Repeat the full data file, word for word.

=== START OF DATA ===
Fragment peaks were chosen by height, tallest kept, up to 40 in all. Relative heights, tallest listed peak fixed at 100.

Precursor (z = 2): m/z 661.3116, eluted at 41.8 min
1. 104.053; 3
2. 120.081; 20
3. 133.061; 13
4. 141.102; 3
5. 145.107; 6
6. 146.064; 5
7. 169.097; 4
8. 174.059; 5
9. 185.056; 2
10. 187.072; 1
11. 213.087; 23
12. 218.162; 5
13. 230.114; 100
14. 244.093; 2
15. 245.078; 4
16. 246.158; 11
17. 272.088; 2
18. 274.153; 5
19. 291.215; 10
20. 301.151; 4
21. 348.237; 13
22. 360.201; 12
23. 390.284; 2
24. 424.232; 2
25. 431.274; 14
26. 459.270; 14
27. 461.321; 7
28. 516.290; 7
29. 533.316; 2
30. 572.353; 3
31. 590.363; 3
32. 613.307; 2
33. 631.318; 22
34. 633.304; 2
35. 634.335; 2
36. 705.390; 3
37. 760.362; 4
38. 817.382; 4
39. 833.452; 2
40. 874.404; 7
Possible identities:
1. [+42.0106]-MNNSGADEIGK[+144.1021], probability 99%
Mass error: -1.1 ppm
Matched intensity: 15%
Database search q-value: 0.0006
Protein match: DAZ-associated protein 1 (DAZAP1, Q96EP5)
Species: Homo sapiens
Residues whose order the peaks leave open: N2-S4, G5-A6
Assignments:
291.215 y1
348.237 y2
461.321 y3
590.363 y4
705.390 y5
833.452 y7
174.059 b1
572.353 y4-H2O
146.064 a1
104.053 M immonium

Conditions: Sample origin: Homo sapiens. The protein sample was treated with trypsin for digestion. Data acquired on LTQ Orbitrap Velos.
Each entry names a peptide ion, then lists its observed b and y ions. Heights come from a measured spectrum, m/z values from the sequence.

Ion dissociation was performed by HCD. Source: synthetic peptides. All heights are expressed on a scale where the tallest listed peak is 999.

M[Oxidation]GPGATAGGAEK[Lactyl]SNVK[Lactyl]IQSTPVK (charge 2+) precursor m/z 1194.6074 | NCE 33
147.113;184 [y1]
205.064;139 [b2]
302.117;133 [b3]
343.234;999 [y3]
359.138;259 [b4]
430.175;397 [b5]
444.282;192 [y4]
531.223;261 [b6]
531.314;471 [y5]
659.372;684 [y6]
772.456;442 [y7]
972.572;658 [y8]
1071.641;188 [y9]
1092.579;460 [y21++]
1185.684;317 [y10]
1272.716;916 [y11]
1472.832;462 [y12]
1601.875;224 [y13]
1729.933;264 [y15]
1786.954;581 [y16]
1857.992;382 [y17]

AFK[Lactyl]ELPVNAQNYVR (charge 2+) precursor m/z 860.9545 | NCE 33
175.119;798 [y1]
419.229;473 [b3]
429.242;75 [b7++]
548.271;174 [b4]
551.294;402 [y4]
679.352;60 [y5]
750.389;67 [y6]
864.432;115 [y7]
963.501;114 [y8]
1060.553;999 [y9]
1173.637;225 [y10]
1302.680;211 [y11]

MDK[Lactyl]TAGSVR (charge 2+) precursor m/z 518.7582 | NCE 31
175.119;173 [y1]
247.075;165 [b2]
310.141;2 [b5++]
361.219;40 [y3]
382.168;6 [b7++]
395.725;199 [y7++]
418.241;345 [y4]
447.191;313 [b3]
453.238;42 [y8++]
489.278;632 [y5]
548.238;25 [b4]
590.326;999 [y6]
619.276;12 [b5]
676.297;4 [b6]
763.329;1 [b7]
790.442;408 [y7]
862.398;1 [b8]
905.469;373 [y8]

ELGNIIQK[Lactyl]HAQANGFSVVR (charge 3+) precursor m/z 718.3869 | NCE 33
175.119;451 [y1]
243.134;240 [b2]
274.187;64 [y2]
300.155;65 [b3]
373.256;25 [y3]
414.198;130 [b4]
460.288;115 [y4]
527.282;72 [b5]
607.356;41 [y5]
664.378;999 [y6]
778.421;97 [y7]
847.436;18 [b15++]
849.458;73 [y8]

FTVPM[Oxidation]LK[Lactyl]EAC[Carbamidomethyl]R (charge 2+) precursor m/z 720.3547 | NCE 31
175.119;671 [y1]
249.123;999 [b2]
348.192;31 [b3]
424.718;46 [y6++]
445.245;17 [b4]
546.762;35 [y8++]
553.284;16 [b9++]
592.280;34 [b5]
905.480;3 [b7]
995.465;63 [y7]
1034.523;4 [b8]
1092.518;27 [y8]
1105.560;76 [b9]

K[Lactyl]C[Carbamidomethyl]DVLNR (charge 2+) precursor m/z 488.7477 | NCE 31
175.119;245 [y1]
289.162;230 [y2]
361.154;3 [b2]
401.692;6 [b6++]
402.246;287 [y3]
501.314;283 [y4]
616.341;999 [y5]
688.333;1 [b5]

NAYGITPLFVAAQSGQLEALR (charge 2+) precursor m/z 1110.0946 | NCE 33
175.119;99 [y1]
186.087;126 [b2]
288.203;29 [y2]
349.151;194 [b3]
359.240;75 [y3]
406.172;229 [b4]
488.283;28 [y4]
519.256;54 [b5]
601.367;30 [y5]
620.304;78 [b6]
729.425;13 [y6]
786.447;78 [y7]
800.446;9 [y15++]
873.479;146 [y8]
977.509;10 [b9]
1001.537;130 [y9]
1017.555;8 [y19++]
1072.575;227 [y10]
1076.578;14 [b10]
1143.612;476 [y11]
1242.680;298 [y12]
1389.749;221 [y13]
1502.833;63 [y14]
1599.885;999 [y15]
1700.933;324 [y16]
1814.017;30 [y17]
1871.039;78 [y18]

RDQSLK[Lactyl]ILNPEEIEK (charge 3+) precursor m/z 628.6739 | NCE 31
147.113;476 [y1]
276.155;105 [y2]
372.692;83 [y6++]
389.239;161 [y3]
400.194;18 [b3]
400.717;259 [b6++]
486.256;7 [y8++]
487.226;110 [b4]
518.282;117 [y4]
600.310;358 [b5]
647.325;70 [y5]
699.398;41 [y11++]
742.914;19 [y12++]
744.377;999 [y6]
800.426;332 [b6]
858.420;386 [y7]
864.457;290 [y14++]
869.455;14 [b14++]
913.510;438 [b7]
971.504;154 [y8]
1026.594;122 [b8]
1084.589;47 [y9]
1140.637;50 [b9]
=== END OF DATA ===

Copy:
Fragment peaks were chosen by height, tallest kept, up to 40 in all. Relative heights, tallest listed peak fixed at 100.

Precursor (z = 2): m/z 661.3116, eluted at 41.8 min
1. 104.053; 3
2. 120.081; 20
3. 133.061; 13
4. 141.102; 3
5. 145.107; 6
6. 146.064; 5
7. 169.097; 4
8. 174.059; 5
9. 185.056; 2
10. 187.072; 1
11. 213.087; 23
12. 218.162; 5
13. 230.114; 100
14. 244.093; 2
15. 245.078; 4
16. 246.158; 11
17. 272.088; 2
18. 274.153; 5
19. 291.215; 10
20. 301.151; 4
21. 348.237; 13
22. 360.201; 12
23. 390.284; 2
24. 424.232; 2
25. 431.274; 14
26. 459.270; 14
27. 461.321; 7
28. 516.290; 7
29. 533.316; 2
30. 572.353; 3
31. 590.363; 3
32. 613.307; 2
33. 631.318; 22
34. 633.304; 2
35. 634.335; 2
36. 705.390; 3
37. 760.362; 4
38. 817.382; 4
39. 833.452; 2
40. 874.404; 7
Possible identities:
1. [+42.0106]-MNNSGADEIGK[+144.1021], probability 99%
Mass error: -1.1 ppm
Matched intensity: 15%
Database search q-value: 0.0006
Protein match: DAZ-associated protein 1 (DAZAP1, Q96EP5)
Species: Homo sapiens
Residues whose order the peaks leave open: N2-S4, G5-A6
Assignments:
291.215 y1
348.237 y2
461.321 y3
590.363 y4
705.390 y5
833.452 y7
174.059 b1
572.353 y4-H2O
146.064 a1
104.053 M immonium

Conditions: Sample origin: Homo sapiens. The protein sample was treated with trypsin for digestion. Data acquired on LTQ Orbitrap Velos.
Each entry names a peptide ion, then lists its observed b and y ions. Heights come from a measured spectrum, m/z values from the sequence.

Ion dissociation was performed by HCD. Source: synthetic peptides. All heights are expressed on a scale where the tallest listed peak is 999.

M[Oxidation]GPGATAGGAEK[Lactyl]SNVK[Lactyl]IQSTPVK (charge 2+) precursor m/z 1194.6074 | NCE 33
147.113;184 [y1]
205.064;139 [b2]
302.117;133 [b3]
343.234;999 [y3]
359.138;259 [b4]
430.175;397 [b5]
444.282;192 [y4]
531.223;261 [b6]
531.314;471 [y5]
659.372;684 [y6]
772.456;442 [y7]
972.572;658 [y8]
1071.641;188 [y9]
1092.579;460 [y21++]
1185.684;317 [y10]
1272.716;916 [y11]
1472.832;462 [y12]
1601.875;224 [y13]
1729.933;264 [y15]
1786.954;581 [y16]
1857.992;382 [y17]

AFK[Lactyl]ELPVNAQNYVR (charge 2+) precursor m/z 860.9545 | NCE 33
175.119;798 [y1]
419.229;473 [b3]
429.242;75 [b7++]
548.271;174 [b4]
551.294;402 [y4]
679.352;60 [y5]
750.389;67 [y6]
864.432;115 [y7]
963.501;114 [y8]
1060.553;999 [y9]
1173.637;225 [y10]
1302.680;211 [y11]

MDK[Lactyl]TAGSVR (charge 2+) precursor m/z 518.7582 | NCE 31
175.119;173 [y1]
247.075;165 [b2]
310.141;2 [b5++]
361.219;40 [y3]
382.168;6 [b7++]
395.725;199 [y7++]
418.241;345 [y4]
447.191;313 [b3]
453.238;42 [y8++]
489.278;632 [y5]
548.238;25 [b4]
590.326;999 [y6]
619.276;12 [b5]
676.297;4 [b6]
763.329;1 [b7]
790.442;408 [y7]
862.398;1 [b8]
905.469;373 [y8]

ELGNIIQK[Lactyl]HAQANGFSVVR (charge 3+) precursor m/z 718.3869 | NCE 33
175.119;451 [y1]
243.134;240 [b2]
274.187;64 [y2]
300.155;65 [b3]
373.256;25 [y3]
414.198;130 [b4]
460.288;115 [y4]
527.282;72 [b5]
607.356;41 [y5]
664.378;999 [y6]
778.421;97 [y7]
847.436;18 [b15++]
849.458;73 [y8]

FTVPM[Oxidation]LK[Lactyl]EAC[Carbamidomethyl]R (charge 2+) precursor m/z 720.3547 | NCE 31
175.119;671 [y1]
249.123;999 [b2]
348.192;31 [b3]
424.718;46 [y6++]
445.245;17 [b4]
546.762;35 [y8++]
553.284;16 [b9++]
592.280;34 [b5]
905.480;3 [b7]
995.465;63 [y7]
1034.523;4 [b8]
1092.518;27 [y8]
1105.560;76 [b9]

K[Lactyl]C[Carbamidomethyl]DVLNR (charge 2+) precursor m/z 488.7477 | NCE 31
175.119;245 [y1]
289.162;230 [y2]
361.154;3 [b2]
401.692;6 [b6++]
402.246;287 [y3]
501.314;283 [y4]
616.341;999 [y5]
688.333;1 [b5]

NAYGITPLFVAAQSGQLEALR (charge 2+) precursor m/z 1110.0946 | NCE 33
175.119;99 [y1]
186.087;126 [b2]
288.203;29 [y2]
349.151;194 [b3]
359.240;75 [y3]
406.172;229 [b4]
488.283;28 [y4]
519.256;54 [b5]
601.367;30 [y5]
620.304;78 [b6]
729.425;13 [y6]
786.447;78 [y7]
800.446;9 [y15++]
873.479;146 [y8]
977.509;10 [b9]
1001.537;130 [y9]
1017.555;8 [y19++]
1072.575;227 [y10]
1076.578;14 [b10]
1143.612;476 [y11]
1242.680;298 [y12]
1389.749;221 [y13]
1502.833;63 [y14]
1599.885;999 [y15]
1700.933;324 [y16]
1814.017;30 [y17]
1871.039;78 [y18]

RDQSLK[Lactyl]ILNPEEIEK (charge 3+) precursor m/z 628.6739 | NCE 31
147.113;476 [y1]
276.155;105 [y2]
372.692;83 [y6++]
389.239;161 [y3]
400.194;18 [b3]
400.717;259 [b6++]
486.256;7 [y8++]
487.226;110 [b4]
518.282;117 [y4]
600.310;358 [b5]
647.325;70 [y5]
699.398;41 [y11++]
742.914;19 [y12++]
744.377;999 [y6]
800.426;332 [b6]
858.420;386 [y7]
864.457;290 [y14++]
869.455;14 [b14++]
913.510;438 [b7]
971.504;154 [y8]
1026.594;122 [b8]
1084.589;47 [y9]
1140.637;50 [b9]